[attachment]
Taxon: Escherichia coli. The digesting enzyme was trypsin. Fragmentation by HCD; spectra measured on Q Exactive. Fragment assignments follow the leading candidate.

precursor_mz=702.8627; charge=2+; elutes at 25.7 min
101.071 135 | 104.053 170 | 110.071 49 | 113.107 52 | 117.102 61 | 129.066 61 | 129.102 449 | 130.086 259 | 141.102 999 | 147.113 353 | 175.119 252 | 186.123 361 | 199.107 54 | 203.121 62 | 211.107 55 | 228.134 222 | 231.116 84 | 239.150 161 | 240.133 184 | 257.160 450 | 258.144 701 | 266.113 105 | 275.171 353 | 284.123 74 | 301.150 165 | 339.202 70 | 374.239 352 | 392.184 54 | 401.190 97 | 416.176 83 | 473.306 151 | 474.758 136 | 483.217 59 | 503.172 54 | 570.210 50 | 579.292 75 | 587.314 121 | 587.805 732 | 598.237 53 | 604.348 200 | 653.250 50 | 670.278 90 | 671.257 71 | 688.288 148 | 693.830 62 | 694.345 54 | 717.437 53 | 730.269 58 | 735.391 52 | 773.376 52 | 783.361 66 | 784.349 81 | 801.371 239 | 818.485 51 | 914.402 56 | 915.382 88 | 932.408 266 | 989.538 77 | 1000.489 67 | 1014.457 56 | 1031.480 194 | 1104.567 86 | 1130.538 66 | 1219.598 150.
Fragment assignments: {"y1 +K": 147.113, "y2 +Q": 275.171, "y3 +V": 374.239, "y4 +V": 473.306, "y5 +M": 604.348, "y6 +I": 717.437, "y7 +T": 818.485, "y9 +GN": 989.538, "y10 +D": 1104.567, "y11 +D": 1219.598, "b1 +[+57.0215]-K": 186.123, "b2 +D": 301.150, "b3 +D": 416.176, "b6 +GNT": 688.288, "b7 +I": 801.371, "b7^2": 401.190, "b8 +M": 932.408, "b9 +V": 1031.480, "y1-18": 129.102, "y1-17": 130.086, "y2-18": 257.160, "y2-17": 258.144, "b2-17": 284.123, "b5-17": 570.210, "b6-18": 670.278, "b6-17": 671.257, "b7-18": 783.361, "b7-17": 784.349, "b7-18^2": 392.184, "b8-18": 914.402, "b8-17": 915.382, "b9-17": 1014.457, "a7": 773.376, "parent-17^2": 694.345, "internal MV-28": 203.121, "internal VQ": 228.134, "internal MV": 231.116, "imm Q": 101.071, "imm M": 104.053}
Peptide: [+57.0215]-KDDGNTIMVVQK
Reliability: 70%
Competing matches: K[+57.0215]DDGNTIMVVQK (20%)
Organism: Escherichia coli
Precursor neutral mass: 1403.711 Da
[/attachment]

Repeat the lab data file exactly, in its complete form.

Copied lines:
Taxon: Escherichia coli. The digesting enzyme was trypsin. Fragmentation by HCD; spectra measured on Q Exactive. Fragment assignments follow the leading candidate.

precursor_mz=702.8627; charge=2+; elutes at 25.7 min
101.071 135 | 104.053 170 | 110.071 49 | 113.107 52 | 117.102 61 | 129.066 61 | 129.102 449 | 130.086 259 | 141.102 999 | 147.113 353 | 175.119 252 | 186.123 361 | 199.107 54 | 203.121 62 | 211.107 55 | 228.134 222 | 231.116 84 | 239.150 161 | 240.133 184 | 257.160 450 | 258.144 701 | 266.113 105 | 275.171 353 | 284.123 74 | 301.150 165 | 339.202 70 | 374.239 352 | 392.184 54 | 401.190 97 | 416.176 83 | 473.306 151 | 474.758 136 | 483.217 59 | 503.172 54 | 570.210 50 | 579.292 75 | 587.314 121 | 587.805 732 | 598.237 53 | 604.348 200 | 653.250 50 | 670.278 90 | 671.257 71 | 688.288 148 | 693.830 62 | 694.345 54 | 717.437 53 | 730.269 58 | 735.391 52 | 773.376 52 | 783.361 66 | 784.349 81 | 801.371 239 | 818.485 51 | 914.402 56 | 915.382 88 | 932.408 266 | 989.538 77 | 1000.489 67 | 1014.457 56 | 1031.480 194 | 1104.567 86 | 1130.538 66 | 1219.598 150.
Fragment assignments: {"y1 +K": 147.113, "y2 +Q": 275.171, "y3 +V": 374.239, "y4 +V": 473.306, "y5 +M": 604.348, "y6 +I": 717.437, "y7 +T": 818.485, "y9 +GN": 989.538, "y10 +D": 1104.567, "y11 +D": 1219.598, "b1 +[+57.0215]-K": 186.123, "b2 +D": 301.150, "b3 +D": 416.176, "b6 +GNT": 688.288, "b7 +I": 801.371, "b7^2": 401.190, "b8 +M": 932.408, "b9 +V": 1031.480, "y1-18": 129.102, "y1-17": 130.086, "y2-18": 257.160, "y2-17": 258.144, "b2-17": 284.123, "b5-17": 570.210, "b6-18": 670.278, "b6-17": 671.257, "b7-18": 783.361, "b7-17": 784.349, "b7-18^2": 392.184, "b8-18": 914.402, "b8-17": 915.382, "b9-17": 1014.457, "a7": 773.376, "parent-17^2": 694.345, "internal MV-28": 203.121, "internal VQ": 228.134, "internal MV": 231.116, "imm Q": 101.071, "imm M": 104.053}
Peptide: [+57.0215]-KDDGNTIMVVQK
Reliability: 70%
Competing matches: K[+57.0215]DDGNTIMVVQK (20%)
Organism: Escherichia coli
Precursor neutral mass: 1403.711 Da